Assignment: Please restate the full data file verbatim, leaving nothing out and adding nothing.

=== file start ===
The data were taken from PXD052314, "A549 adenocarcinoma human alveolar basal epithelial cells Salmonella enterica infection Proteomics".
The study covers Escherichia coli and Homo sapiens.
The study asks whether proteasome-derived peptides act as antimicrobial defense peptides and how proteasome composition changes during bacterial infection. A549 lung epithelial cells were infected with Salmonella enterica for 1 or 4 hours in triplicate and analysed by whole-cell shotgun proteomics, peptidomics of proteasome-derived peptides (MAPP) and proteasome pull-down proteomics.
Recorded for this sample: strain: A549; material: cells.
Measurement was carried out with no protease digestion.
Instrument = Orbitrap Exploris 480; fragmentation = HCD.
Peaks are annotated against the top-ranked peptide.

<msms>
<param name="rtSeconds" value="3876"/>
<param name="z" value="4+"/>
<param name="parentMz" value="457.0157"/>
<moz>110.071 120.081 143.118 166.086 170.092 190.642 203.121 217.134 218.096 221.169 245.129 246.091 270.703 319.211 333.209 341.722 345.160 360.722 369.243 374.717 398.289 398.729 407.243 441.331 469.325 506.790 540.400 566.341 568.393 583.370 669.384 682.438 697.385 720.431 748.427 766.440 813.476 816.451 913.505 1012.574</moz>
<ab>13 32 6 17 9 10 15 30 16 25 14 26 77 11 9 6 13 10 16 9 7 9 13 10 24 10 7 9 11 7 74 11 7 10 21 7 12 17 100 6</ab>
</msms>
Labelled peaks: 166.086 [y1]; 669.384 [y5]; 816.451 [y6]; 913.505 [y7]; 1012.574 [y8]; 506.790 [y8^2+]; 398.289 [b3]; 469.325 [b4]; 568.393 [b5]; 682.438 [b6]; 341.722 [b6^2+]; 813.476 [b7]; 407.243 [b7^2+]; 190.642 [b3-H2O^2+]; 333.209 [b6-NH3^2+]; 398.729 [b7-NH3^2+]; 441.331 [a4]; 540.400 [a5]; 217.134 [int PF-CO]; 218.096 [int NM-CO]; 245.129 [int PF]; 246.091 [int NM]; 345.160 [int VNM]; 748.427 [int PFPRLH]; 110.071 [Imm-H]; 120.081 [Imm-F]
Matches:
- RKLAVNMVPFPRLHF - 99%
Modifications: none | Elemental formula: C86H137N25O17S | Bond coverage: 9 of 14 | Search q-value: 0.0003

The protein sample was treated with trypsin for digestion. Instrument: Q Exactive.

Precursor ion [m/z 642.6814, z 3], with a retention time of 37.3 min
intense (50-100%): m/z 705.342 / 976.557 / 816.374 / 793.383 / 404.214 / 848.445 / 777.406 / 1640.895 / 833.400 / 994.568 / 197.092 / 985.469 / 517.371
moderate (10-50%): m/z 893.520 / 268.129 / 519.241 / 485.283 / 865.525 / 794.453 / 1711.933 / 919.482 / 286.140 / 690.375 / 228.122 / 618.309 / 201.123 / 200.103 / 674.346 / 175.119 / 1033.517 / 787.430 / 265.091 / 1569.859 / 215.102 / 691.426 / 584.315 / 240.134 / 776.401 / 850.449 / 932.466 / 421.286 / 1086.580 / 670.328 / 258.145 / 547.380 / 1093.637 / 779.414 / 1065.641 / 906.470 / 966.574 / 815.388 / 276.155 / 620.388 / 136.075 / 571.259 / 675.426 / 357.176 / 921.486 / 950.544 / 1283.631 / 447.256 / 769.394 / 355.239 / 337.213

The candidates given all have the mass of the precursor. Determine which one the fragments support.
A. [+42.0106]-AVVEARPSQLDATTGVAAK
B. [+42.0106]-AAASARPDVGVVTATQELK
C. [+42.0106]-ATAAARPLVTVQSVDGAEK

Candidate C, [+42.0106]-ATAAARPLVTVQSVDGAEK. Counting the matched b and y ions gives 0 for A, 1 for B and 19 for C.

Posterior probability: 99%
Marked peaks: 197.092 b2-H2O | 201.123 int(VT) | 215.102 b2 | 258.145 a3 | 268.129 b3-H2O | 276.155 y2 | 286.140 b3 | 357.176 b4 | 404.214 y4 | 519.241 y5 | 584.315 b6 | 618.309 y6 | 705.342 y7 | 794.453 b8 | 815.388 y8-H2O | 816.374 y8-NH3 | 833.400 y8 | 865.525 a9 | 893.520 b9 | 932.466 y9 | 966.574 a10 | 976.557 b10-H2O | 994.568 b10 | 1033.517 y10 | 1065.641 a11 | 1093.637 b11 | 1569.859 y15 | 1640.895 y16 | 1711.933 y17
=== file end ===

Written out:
The data were taken from PXD052314, "A549 adenocarcinoma human alveolar basal epithelial cells Salmonella enterica infection Proteomics".
The study covers Escherichia coli and Homo sapiens.
The study asks whether proteasome-derived peptides act as antimicrobial defense peptides and how proteasome composition changes during bacterial infection. A549 lung epithelial cells were infected with Salmonella enterica for 1 or 4 hours in triplicate and analysed by whole-cell shotgun proteomics, peptidomics of proteasome-derived peptides (MAPP) and proteasome pull-down proteomics.
Recorded for this sample: strain: A549; material: cells.
Measurement was carried out with no protease digestion.
Instrument = Orbitrap Exploris 480; fragmentation = HCD.
Peaks are annotated against the top-ranked peptide.

<msms>
<param name="rtSeconds" value="3876"/>
<param name="z" value="4+"/>
<param name="parentMz" value="457.0157"/>
<moz>110.071 120.081 143.118 166.086 170.092 190.642 203.121 217.134 218.096 221.169 245.129 246.091 270.703 319.211 333.209 341.722 345.160 360.722 369.243 374.717 398.289 398.729 407.243 441.331 469.325 506.790 540.400 566.341 568.393 583.370 669.384 682.438 697.385 720.431 748.427 766.440 813.476 816.451 913.505 1012.574</moz>
<ab>13 32 6 17 9 10 15 30 16 25 14 26 77 11 9 6 13 10 16 9 7 9 13 10 24 10 7 9 11 7 74 11 7 10 21 7 12 17 100 6</ab>
</msms>
Labelled peaks: 166.086 [y1]; 669.384 [y5]; 816.451 [y6]; 913.505 [y7]; 1012.574 [y8]; 506.790 [y8^2+]; 398.289 [b3]; 469.325 [b4]; 568.393 [b5]; 682.438 [b6]; 341.722 [b6^2+]; 813.476 [b7]; 407.243 [b7^2+]; 190.642 [b3-H2O^2+]; 333.209 [b6-NH3^2+]; 398.729 [b7-NH3^2+]; 441.331 [a4]; 540.400 [a5]; 217.134 [int PF-CO]; 218.096 [int NM-CO]; 245.129 [int PF]; 246.091 [int NM]; 345.160 [int VNM]; 748.427 [int PFPRLH]; 110.071 [Imm-H]; 120.081 [Imm-F]
Matches:
- RKLAVNMVPFPRLHF - 99%
Modifications: none | Elemental formula: C86H137N25O17S | Bond coverage: 9 of 14 | Search q-value: 0.0003

The protein sample was treated with trypsin for digestion. Instrument: Q Exactive.

Precursor ion [m/z 642.6814, z 3], with a retention time of 37.3 min
intense (50-100%): m/z 705.342 / 976.557 / 816.374 / 793.383 / 404.214 / 848.445 / 777.406 / 1640.895 / 833.400 / 994.568 / 197.092 / 985.469 / 517.371
moderate (10-50%): m/z 893.520 / 268.129 / 519.241 / 485.283 / 865.525 / 794.453 / 1711.933 / 919.482 / 286.140 / 690.375 / 228.122 / 618.309 / 201.123 / 200.103 / 674.346 / 175.119 / 1033.517 / 787.430 / 265.091 / 1569.859 / 215.102 / 691.426 / 584.315 / 240.134 / 776.401 / 850.449 / 932.466 / 421.286 / 1086.580 / 670.328 / 258.145 / 547.380 / 1093.637 / 779.414 / 1065.641 / 906.470 / 966.574 / 815.388 / 276.155 / 620.388 / 136.075 / 571.259 / 675.426 / 357.176 / 921.486 / 950.544 / 1283.631 / 447.256 / 769.394 / 355.239 / 337.213

The candidates given all have the mass of the precursor. Determine which one the fragments support.
A. [+42.0106]-AVVEARPSQLDATTGVAAK
B. [+42.0106]-AAASARPDVGVVTATQELK
C. [+42.0106]-ATAAARPLVTVQSVDGAEK

Candidate C, [+42.0106]-ATAAARPLVTVQSVDGAEK. Counting the matched b and y ions gives 0 for A, 1 for B and 19 for C.

Posterior probability: 99%
Marked peaks: 197.092 b2-H2O | 201.123 int(VT) | 215.102 b2 | 258.145 a3 | 268.129 b3-H2O | 276.155 y2 | 286.140 b3 | 357.176 b4 | 404.214 y4 | 519.241 y5 | 584.315 b6 | 618.309 y6 | 705.342 y7 | 794.453 b8 | 815.388 y8-H2O | 816.374 y8-NH3 | 833.400 y8 | 865.525 a9 | 893.520 b9 | 932.466 y9 | 966.574 a10 | 976.557 b10-H2O | 994.568 b10 | 1033.517 y10 | 1065.641 a11 | 1093.637 b11 | 1569.859 y15 | 1640.895 y16 | 1711.933 y17